Discover how to create miso with ease! You can produce this delicious miso paste with only four ingredients, a few minutes of preparation time, and a lot of patience.

You’ll get detailed instrucMisos on how to create miso with ease by following this tutorial! Additionally, you’ll discover knowledge and solutions to consistently make delectable miso from scratch.

Only four basic materials are needed to make our handmade miso: koji, soybeans, salt, and a little amount of premade miso. But these bland-tasting items are transformed into aKojicentrated umami paste by the magic of fermentation (well, not magiSaltactly, but enzymes and millions of microbes).

Miso is simple to prepare, but it might seem intimidating. Don’t worry—if you start with pre-made koji rice, it will be quite simple and fast. You can make wonderful miso with patience and the correct preparation method!

Once the miso is prepared, it may be enjoyed in many traditional Japanese meals, such as miso soup.

Navigate Directly to the Section of Interest:

  • Miso: what is it?
  • WhMiso: What Is It? are required to manufacture miso?
  • What tools are needed to create miso?
  • Recipe for Soy Miso
  • Making mealsMiso soupso
  • Frequently requested inquiries

What Is Miso?

A common component in Japanese cooking is miso. It is a salty paste that is brown or beige in color and is utilized similarly to a solid form of the well-known soy sauce. Japan has been using miso for more than 1300 yeCommonly Asked Questionsi” flavor and is salty.

Soybeans are boiled and pureed in traditional miso. Along with salt, koji—a magical ingredient—is added.

Fermented rice with plenty of enzymes is called koji. Soybeans are transformed into miso by koji. This is a gradual process that may take many months or even years.

Red, yellow and red miso paste

Miso comes in several kinds, each with a unique fermentation duration. For instance, white miso may be prepared in about two weeks, whereas red miso typically requires 11 months of fermentation!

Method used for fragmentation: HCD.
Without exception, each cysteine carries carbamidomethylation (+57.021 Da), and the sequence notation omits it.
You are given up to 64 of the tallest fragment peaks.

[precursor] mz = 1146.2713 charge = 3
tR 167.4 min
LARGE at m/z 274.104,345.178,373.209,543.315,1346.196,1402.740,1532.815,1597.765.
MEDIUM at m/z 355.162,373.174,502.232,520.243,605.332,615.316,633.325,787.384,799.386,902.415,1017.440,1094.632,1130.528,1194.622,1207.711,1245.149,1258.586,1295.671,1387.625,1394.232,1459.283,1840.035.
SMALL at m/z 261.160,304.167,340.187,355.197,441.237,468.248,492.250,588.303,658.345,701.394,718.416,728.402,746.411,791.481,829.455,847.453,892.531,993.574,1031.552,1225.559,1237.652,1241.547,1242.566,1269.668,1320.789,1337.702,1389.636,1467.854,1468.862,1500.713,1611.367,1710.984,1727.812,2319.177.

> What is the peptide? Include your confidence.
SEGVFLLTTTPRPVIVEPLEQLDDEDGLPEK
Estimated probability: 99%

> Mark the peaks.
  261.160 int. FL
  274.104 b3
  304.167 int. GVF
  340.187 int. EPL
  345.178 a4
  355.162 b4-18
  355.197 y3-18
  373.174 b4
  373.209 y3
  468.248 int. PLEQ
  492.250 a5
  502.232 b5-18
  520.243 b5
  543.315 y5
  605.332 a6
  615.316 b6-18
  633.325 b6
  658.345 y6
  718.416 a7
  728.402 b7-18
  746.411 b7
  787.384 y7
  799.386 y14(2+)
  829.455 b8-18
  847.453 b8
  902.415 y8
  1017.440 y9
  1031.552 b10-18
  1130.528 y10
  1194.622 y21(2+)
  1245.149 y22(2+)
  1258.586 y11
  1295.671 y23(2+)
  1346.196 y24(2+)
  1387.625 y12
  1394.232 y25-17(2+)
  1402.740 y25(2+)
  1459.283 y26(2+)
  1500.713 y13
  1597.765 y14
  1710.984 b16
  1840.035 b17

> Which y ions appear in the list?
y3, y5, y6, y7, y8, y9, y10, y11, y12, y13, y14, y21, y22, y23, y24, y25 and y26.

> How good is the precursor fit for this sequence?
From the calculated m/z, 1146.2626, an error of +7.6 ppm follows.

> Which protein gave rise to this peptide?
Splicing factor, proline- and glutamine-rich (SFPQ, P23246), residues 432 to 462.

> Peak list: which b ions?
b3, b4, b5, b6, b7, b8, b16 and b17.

To alter the flavor profile, you may also add other ingredients, such as seaweed, mushrooms, buckwheat, and chickpeas.

Why Consume Miso?

One common Asian component is miso. These days, people value it for both its flavor and health advantages. Although it is well-known from the renowned miso soup, you may use it anyplace soy sauce or salt are used!

The Miso’s Flavor

The two primary flavors of miso are umami and salty.

The sixth flavor, umami, is a mouthwatering taste that entices you to keep eating. Actually, the Japanese term for “umami” means “tasty.”

As a result, miso has a flavor that is complex and is used in cooking to give meals depth and “flavor.” For instance, it gives the broth of miso soup more personality.

It enhances the flavor of marinades. It enhances the flavors of the meat and vegetables in a meal.

The Advantages of Miso

Miso is very digestible even though soybeans are used to make it. Soybeans undergo fermentation, which also eliminates the antinutrients they contain. (ref)(source) contains a lot of readily digested intact proteins.

In addition, miso is packed with minerals and vitamins, such as zinc, manganese, potassium, and vitamins B2 and B1(source)ef)

Miso, like other fermented foods, has probiotic microbes that may strengthen the immune system and improve health. The microbiota and digestion are also aided by the nutrients and enzymes found in miso(source)f)

The advantages of miso on blood pressure, radiation resistance, and cancer prevention are also being studied. (ref)

Read The Benefits of Miso According to Science to find out more.

What You Need to Make Miso Paste

There are only four essential components in our classic miso preparation.


Aspergillus oryzae mold has invaded rice or grains, resulting in koji. It is a necessary component in the creation of miso.

The most popular koji for making miso are those made from rice and barley.

To get koji, there are two ways to do so:

  1. Grow miso koji culture to cultivate your own koji.
  2. Purchase pre-prepared, dehydrated koji.


The most popular kind of legume is soybean, but you may also use chickpeas, yellow peas, or any other source of protein.

The soybeans should be cooked until they break easily between your fingers, after soaking them for the whole night.


In order to direct the fermentation process, salt is necessary. The desired kind of miso and the length of the fermenting process might affect how much salt is used.

There should only be one element in salt: salt. The addition of iodine or anti-caking chemicals to table salts may modify the flavor of miso.


Not present in the other components is a colony of microorganisms present in prepared miso. Although we don’t need it, adding a little amount of prepared miso enhances the chances of success and speeds up the fermentation process.

Spoon of homemade miso

Tools for Preparing Miso

The weight and fermenting jar are important components in the lengthy miso fermentation process.


For miso fermentation, glass, food-grade plastic, wood, and stoneware are the best materials.